Others present at the weeklong May 2007 Hemi dyno party were (from left to right) MP parts engineer Neil Loughlin, an unidentified Ray Barton employee, World Products' Bill Mitchell, and Ray Barton hisself. A longtime manufacturer of quality aftermarket Chevy engine blocks, Mitchell's World Products is collaborating with MP on new Hemi and wedge-block castings like the superbeefy iron version shown here. After assembly, this 528 Hemi block easily endured over 800 hp during the grueling validation process.
* The peak year for 426 Street Hemi production was 1966, the inaugural year, with 2,729 units built. By contrast, only 356 Street Hemis were sold in 1971, the final year. The approximate total number of Street Hemi-powered cars built between 1966 and 1971 was 9,955.
* The rarest 426 Street Hemi-powered vehicle is the '70 Coronet R/T convertible. Only one was built (it still exists). The most common Street Hemi-powered vehicle is the '66 Plymouth Satellite hardtop; 817 were built. These are also the most affordable Street Hemis today with prices hovering between $70,000 and $90,000 for clean examples.
* Though certainly not promoted, the Street Hemi was available in four-door sedans in 1966. Approximately five are known to have been built, and a few still exist. A red '66 Coronet four-door Hemi recently sold at Barrett-Jackson for $660,000. No documented Hemi station wagons were built, though rumors persist. Show us one and we'll buy you a pizza.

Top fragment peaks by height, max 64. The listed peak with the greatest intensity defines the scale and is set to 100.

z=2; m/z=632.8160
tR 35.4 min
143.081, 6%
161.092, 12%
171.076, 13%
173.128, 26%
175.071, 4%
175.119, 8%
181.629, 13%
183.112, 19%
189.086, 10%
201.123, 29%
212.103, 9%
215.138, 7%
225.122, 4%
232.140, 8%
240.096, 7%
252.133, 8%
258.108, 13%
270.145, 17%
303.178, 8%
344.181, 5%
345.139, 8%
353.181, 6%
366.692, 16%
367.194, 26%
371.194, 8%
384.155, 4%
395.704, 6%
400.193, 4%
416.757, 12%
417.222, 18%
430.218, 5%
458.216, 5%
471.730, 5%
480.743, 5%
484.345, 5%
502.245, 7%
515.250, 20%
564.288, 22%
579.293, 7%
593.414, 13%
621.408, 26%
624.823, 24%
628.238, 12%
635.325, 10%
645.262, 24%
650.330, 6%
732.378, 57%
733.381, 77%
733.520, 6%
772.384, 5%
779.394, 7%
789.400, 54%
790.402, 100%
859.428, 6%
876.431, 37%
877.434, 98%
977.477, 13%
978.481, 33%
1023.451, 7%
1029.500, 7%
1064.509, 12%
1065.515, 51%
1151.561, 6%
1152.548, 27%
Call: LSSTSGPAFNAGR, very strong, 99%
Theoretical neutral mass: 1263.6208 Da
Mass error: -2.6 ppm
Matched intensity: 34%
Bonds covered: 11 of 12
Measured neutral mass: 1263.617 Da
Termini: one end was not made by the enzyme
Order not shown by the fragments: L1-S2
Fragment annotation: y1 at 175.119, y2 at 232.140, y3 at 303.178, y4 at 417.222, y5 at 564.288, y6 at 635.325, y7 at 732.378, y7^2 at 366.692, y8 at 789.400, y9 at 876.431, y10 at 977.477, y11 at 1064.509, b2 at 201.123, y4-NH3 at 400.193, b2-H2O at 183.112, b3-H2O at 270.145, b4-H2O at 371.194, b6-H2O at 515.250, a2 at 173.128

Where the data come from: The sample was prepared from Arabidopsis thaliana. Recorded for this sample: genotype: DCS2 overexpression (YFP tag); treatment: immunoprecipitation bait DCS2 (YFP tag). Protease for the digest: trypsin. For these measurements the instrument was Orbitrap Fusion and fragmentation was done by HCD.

* To meet a variety of NASCAR, ARCA, and NHRA rule changes over their racing career, factory-backed 426-style Hemis have been built with 366, 396, and 404ci displacements. The only displacement sold to the public was 426, though today you can also buy 472- and 528 ci Gen II crate Hemis from Mopar Performance.
* Chrysler's Saltillo, Mexico, engine plant is geared up to manufacture as many as 440,000 Gen III Hemis per year. Both the 5.7L and SRT8 6.1L are manufactured there.
* All 6.1L SRT8 Hemis have Hemi Orange paint on the block and aluminum "barrel-ram" intake manifolds. The bread-and-butter 5.7L Hemi is painted black and has a matching plastic intake manifold. Both haul ass.
When They Were Cheap
Let's fire up the time machine and travel back two decades to 1987 for a look at some cheap Hemi cars. OK, while a Hemi-powered anything could never be considered truly cheap-heck, they sold new for between 4,000 and 5,500 bucks, nearly the price of a luxury-packed Imperial-the astonishing price spike of the past decade makes these vintage asking prices seem like pocket change.
At Spring Carlisle '87, $13,000 was the asking price for this unmolested one-of-468-built
Hemi E-Bodies have always traded for more than the bigger B-Bodies. Case in point, this Tr
This is the engine bay of an unrestored '68 Road Runner offered at the big 1987 Iola, Wisc
Hemi VIN Guide
On all Street Hemi cars built between 1966 and 1971, the fifth digit of the VIN confirms Hemi status. Here are the codes, plus VIN data for the new breed of Gen III Hemi cars and light trucks. Remember, the '03-up VIN layout moves the engine code to the eighth position.
1966: H1967: J1968: J1969: J1970: R1971: R2006: H (5.7L passenger car) D (5.7L light truck) W (6.1L passenger car)2007: Same as 2006
Another '68 Hemi Coronet R/T, this one a four-speed (94 built; the other 136 were TorqueFl
This classified ad for an original paint '70 Hemi 'Cuda four-speed was clipped from a Mass
Summer Carlisle '87 turned up this 47,000 original-mile two-owner '68 Hemi Coronet R/T aut